Q3 of 2019 was a grind forward for equities with the ASX 200 Accumulation Index up around 2.40% for the quarter. However, in Australian fixed income world it was all happening. The RBA had previously been on hold for the last 30 meetings and then proceeded to cut the official cash rate in June, July and then October by 25bps. This took our official cash rate from our previous record low of 1.50% to now our current record low of 0.75%.
The 10-year Australian government bond rate this year has had a considerable fall (bond prices rise when yields fall). It has reached several new all-time lows with the lowest level achieved on 16 August 2019 at 85bps.
10-year Australian government bond
The market is still very concerned with the Australian economy. Global trade and tariff issues are definitely a dark cloud over our already weakened economy. As you can see from the futures chart below, the market is still pricing in up to two more possible rate cuts over the next eight months.
Chart 1: ASX 30 Day Interbank Cash Rate Futures Implied Yield Curve
As at market close 18 October 2019
Not all fixed income is created equal
We continue to see high yielding LICs come to the market getting large amounts of money as investors chase yield – but at what cost? If you have invested in to these investments do you understand the risks and the underlying investments the LIC holds in the event of a market disruption?
XTB Performance Update
XTB model portfolios and SMAs continue to produce strong returns. I have included a link below to a report that covers the performance of our recommended portfolios. Since inception to 30 September 2019, the performance of each of the portfolios was:
|Portfolio||Total Return – 12 Month||Total Return – Since Inception|
|Concentrated High Yield||16.77%||8.60%|
|Maturity Ladder – Series 1||4.87%||4.72%|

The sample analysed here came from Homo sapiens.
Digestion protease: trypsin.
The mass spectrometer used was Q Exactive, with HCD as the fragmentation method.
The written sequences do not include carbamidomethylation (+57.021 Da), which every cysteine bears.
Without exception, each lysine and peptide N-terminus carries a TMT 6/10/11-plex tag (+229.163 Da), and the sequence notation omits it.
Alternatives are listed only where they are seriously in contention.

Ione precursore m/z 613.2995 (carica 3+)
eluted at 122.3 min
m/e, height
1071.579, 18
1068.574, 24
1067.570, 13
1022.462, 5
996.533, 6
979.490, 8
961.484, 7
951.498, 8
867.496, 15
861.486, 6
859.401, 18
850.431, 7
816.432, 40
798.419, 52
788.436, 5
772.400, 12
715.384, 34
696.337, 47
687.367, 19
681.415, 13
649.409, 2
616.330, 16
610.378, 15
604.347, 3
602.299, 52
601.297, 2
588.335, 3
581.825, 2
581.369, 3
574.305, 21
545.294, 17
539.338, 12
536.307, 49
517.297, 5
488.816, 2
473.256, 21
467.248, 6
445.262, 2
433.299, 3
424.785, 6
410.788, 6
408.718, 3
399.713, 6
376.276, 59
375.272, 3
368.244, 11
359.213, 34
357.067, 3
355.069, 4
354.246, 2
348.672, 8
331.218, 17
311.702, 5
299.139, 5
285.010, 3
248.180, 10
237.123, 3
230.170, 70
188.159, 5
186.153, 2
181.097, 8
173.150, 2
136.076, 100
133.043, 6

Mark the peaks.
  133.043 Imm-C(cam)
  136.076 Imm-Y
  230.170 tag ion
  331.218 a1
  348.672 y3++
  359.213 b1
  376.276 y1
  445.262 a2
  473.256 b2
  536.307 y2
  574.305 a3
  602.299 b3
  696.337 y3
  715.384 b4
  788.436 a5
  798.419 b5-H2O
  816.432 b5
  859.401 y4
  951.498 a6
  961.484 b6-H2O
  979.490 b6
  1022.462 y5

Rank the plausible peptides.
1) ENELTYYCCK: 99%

|Maturity Ladder – Series 2||4.87%||4.87%|
|Maturity Ladder – Series 3||5.73%||4.62%|
|Monthly Income (Floaters)||2.84%||2.81%|
Please note that past performance is not an indicator of future performance.
*The Maturity Ladder is designed to mature 1 XTB per year. For example, the ML1 portfolio started with 5 XTBs and now only has 3 XTBs left in the portfolio. Within the remaining ML1 XTBs, one is due to mature in each of the next three years (2020, 2021 and 2022) to close the ML1 strategy.
Fixed income considerations
Given the number of products promoting their fixed income credentials, here are some key features you can consider:
- Is there transparency in your investment? For a defensive investment it can be important to know what is in the portfolio. This often comes to the fore when markets come under stress;
- How are managers describing future performance expectations and what is driving this?
- A bond with a fixed coupon should be described using Yield to Maturity;
- A floating rate bond can be described using a margin over BBSW (sometimes expected Yield to Maturity is used by assuming what future BBSW will be).
- Fixed and floating rate bond portfolios should be examined after fees.
- Credit funds usually assume a margin over BBSW and quote an expected return. It can be useful to check the time frame for which they are quoting the expected return, especially if the portfolio is not disclosed;
- Historical returns are generally only useful when compared to the correct benchmark so investors can understand if a manager is out performing those benchmarks.
For more information on the ACBC Fixed Income No. 1 SMA or the ESG Fixed Income SMA please follow this link – XTB SMA
Call us on 1800 995 993 and we can prepare a customised portfolio cash flow sheet for your client.